Habs puck possession at the third-mark

 

Fully one third of the Habs’ season is in the books already — time flies when you’re having fun, doesn’t it? And with the Habs sitting atop the standings at 11-4-1, Habs fans are certainly having fun right now. (That’s second to Boston in point percentage actually, but still!) And perhaps more impressively, they sit 4th in the league in 5-on-5 goal ratio with 1.40 — that means that they score 58% of 5-on-5 goals in their games, and that was never a particular strength of the club. This looks like a good time to look at the team’s puck possession metrics, to see how the team is doing at even-strength, and if that record is smoke and mirrors or if there’s sustainability to it.

The metric I present in the following chart is 5-on-5 Corsi with the score Close. This means that it’s the ratio of shot attempts for versus against when a player is on the ice, including goals, shots, misses, and blocks. I’ve used Corsi instead of Fenwick (which omits blocks) to get a bigger data set; this gives the regulars samples ranging mostly between 140 and 250 shots for the forwards and 130 to 300 for the defensemen. Only 5-on-5 hockey is considered (no special teams, no 4-on-4, and no empty-net situations). And only “close score” situations are considered to measure the team’s performance without bias from score effects; “close score” is defined as the score being tied, or being within one in the first or second period.

Player Corsi Close %
Plekanec 56.28%
Gionta 52.30%
Bourque 50.81%
Desharnais 56.31%
Pacioretty 60.93%
Cole 56.31%
Galchenyuk 56.82%
Gallagher 56.94%
Prust 50.29%
Eller 46.02%
Moen 43.59%
Armstrong 48.28%
White 55.71%
Markov 52.78%
Emelin 53.51%
Gorges 52.72%
Diaz 51.33%
Bouillon 54.19%
Subban 56.82%
Kaberle 54.17%
Weber 64.29%
Habs 53.33%

That’s actually one impressive suite of numbers. The team’s first line, that centered by Plekanec, has been exceedingly effective, playing against the toughest opposition and gaining the edge in possession overall. Plekanec’s number is extremely impressive there — we’re now seeing the sort of thing he can do with quality two-way wingers. The surprise here is Rene Bourque. Someone appears to have kidnapped the 2011-2012 Bourque and replaced him with his 2008-2009 Flames version. That Bourque was a very capable two-way winger, and he has been an able addition to the team’s top line. Could his hernia surgery be the source of this turnaround? In any case, it’s fair to say he’s done considerably better than I expected him to. The rejuvenated Bourque has neatly filled that hole in the top-6.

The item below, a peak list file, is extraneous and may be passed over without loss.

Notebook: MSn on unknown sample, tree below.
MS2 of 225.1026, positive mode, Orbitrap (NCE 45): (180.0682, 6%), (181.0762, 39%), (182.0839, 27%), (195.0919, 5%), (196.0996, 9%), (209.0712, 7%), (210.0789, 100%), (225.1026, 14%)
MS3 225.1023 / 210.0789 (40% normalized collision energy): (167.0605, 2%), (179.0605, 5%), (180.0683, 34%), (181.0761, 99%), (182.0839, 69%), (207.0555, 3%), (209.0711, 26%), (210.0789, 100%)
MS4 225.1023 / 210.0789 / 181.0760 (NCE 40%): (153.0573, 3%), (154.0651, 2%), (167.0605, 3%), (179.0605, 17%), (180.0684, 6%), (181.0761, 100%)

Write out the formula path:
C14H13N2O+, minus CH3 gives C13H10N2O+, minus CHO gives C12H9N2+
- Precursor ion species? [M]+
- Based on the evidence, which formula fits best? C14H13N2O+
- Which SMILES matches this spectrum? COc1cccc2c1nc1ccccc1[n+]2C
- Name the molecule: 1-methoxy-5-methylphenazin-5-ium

Desharnais and Cole are getting a great deal of flak in many parts for their lack of scoring. In a way, they are the victim of their success from last season; with such high shooting percentage, they were always very unlikely to replicate their scoring numbers. They have, however, regressed “past the mean” and are now the two luckiest Habs on record. Cole’s PDO is a wretched 974, which is bad enough but hardly compares to Desharnais’s stunning (and unsustainable) 943. Desharnais’s on-ice shooting percentage is barely over half of what it was last year. Their luck is very likely to turn and with that, their scoring number. Their frequent linemate Pacioretty’s run of bad luck was different — he couldn’t buy a goal despite being the usual shot machine he is. He got that monkey off that back recently and it’s not surprising to see him with the highest possession number among all regular Habs — for a winger, Pacioretty has always been elite at driving the play forward.

The “kid line” has been dynamite, albeit Therrien has carefully, and wisely, selected their minutes, feeding them many offensive zone starts and weaker competition. They are getting soft minutes, but the “Gallys” are handily defeating said soft minutes. The addition of Eller to that line was welcome, as the Dane is a strong possession player and, at this point in his career, a much better two-way center than the rookie Galchenyuk, and allows Therrien flexibility to give them tougher assignments.